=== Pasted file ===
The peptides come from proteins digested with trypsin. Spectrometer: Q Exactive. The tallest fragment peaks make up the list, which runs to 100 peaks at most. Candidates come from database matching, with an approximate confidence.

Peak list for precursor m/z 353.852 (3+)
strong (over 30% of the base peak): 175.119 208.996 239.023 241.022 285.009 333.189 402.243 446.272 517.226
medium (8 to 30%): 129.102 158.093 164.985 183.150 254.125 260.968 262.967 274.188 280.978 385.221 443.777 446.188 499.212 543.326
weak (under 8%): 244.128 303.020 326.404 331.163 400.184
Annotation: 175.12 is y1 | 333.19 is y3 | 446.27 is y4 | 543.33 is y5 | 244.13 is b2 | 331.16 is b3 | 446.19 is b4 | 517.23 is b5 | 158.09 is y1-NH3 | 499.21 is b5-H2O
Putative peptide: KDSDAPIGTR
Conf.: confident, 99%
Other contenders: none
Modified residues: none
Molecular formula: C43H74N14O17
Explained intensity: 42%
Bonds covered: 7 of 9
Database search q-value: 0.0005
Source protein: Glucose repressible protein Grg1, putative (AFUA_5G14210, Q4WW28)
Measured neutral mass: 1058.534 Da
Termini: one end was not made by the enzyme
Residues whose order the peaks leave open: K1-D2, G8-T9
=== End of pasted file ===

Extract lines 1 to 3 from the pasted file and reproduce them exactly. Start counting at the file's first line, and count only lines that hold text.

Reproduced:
The peptides come from proteins digested with trypsin. Spectrometer: Q Exactive. The tallest fragment peaks make up the list, which runs to 100 peaks at most. Candidates come from database matching, with an approximate confidence.

Peak list for precursor m/z 353.852 (3+)
strong (over 30% of the base peak): 175.119 208.996 239.023 241.022 285.009 333.189 402.243 446.272 517.226